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Commentary

Dragging Physical Security Monitoring Into 2010

It is fairly common to see router, firewall, and intrusion-detection system logs in addition to server, workstation, and application logs consolidated within an enterprise security information management (ESIM) system. Logs generated from network-based devices are generally responsible for the bulk of logs monitored by an ESIM, with the remainder consisting of logs from the various endpoints and software deployed throughout the infrastructure. Perhaps one of the most overlooked sources of data t
It is fairly common to see router, firewall, and intrusion-detection system logs in addition to server, workstation, and application logs consolidated within an enterprise security information management (ESIM) system. Logs generated from network-based devices are generally responsible for the bulk of logs monitored by an ESIM, with the remainder consisting of logs from the various endpoints and software deployed throughout the infrastructure. Perhaps one of the most overlooked sources of data to monitor, however, is that of the physical security controls deployed within an enterprise organization.Before ESIMs (and even IP-based networks) were created, physical security was the only "security" that people knew about. Employees were issued cards or passes to reinforce the trusted nature of their identities, locks were placed on doors to safeguard access, and guards were deployed at choke points to control access to sensitive areas.

As technology evolved, so, too, did the controls. Video cameras with the ability to store and review captured footage, programmable locks that could employ rotating codes or time-specific access, and electronic swipe-card technologies were introduced to help expand security coverage within the infrastructure. With increased technology came associated business justification for the reduction of human personnel required to cover the expanded monitoring duties. As coverage expanded and the monitoring duties became overwhelming, customers turned to their technology vendors to help consolidate monitoring.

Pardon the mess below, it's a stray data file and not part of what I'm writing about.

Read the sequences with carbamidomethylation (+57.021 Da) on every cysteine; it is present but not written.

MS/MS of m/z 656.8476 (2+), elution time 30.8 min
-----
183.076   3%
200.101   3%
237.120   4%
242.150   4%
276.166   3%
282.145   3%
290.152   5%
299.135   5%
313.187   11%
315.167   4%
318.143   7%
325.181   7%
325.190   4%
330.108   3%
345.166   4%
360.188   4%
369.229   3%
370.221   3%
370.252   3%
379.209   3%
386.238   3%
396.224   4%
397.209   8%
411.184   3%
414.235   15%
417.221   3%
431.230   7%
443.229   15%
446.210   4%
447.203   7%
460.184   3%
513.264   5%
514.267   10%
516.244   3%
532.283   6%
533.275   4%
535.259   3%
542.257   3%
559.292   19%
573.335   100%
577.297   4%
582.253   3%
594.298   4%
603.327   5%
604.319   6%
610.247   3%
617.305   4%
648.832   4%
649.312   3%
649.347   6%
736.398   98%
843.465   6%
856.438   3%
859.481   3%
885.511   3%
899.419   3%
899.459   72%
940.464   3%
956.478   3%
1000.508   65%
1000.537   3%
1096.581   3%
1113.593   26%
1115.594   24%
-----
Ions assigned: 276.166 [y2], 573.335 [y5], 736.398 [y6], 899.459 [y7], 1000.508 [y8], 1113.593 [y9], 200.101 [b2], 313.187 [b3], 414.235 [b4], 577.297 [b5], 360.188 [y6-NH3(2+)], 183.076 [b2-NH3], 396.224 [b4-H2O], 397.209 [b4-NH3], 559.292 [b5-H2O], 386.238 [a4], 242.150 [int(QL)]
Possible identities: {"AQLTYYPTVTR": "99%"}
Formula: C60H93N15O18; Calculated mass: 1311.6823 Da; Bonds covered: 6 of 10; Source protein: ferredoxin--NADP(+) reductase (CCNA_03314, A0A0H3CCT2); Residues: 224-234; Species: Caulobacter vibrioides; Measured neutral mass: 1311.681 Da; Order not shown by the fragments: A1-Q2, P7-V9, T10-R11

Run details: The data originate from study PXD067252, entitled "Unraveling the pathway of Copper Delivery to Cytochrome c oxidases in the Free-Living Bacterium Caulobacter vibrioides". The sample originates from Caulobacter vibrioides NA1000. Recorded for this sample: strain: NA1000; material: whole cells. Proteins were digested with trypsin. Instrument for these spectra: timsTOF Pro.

Unfortunately, unlike in the ESIM world, the desire or capability to consolidate third-party data into a master console was not something many vendors were looking to undertake. This idea of vendor promiscuity and consolidation of disparate data sources created the flourishing ESIM sector and was the basis for the creation of security information and event management (SEIM) and log management products. Technology vendors saw a need to manage the mountains of security-oriented data being generated from any platform as a result of a user, system, or application interaction. Products were developed to collect, interpret, and disseminate the generated information and present it back to the user in a concise and focused manner. The data was capable of being stored for long periods of time, allowing the product to assist in organizational compliance and security initiatives, in addition to providing a long-term reference point for past forensic and incident-response exercises.

Even with the advances in both physical and network-centric security monitoring, the problem remains that we, as a security society, continue to silo both types of monitoring.

Many of the aforementioned physical security products can, or at least have the potential to, generate logs for consumption by third-party ESIM products. Unfortunately, most of these technologies do not expose APIs or present easy methods for obtaining the data outside of the product's own interface. Think of the benefits each silo could bring when stitching together an incident's time line. A malicious user could challenge the evidentiary nature of system logs generated by a system that was used to exfiltrate data from an organization by simply stating that someone may have stolen and used his credentials. However, if you were able to correlate the system logs with physical monitoring data, such as swipe-card access times at various control points or video footage that showed the user in the general vicinity of his computer at the time of the incident, then the evidence would be all that more damning and difficult to refute.

Hopefully, the industry challenges ESIM, technological security, and physical security vendors to dialogue and achieve a state of converged organizational security monitoring. The potential benefits for day-to-day operational security, not to mention forensic and incident-response exercises, could be limitless.

Andrew Hay is senior analyst with The 451 Group's Enterprise Security Practice and is an author of three network security books. Follow him on Twitter: http://twitter.com/andrewsmhay.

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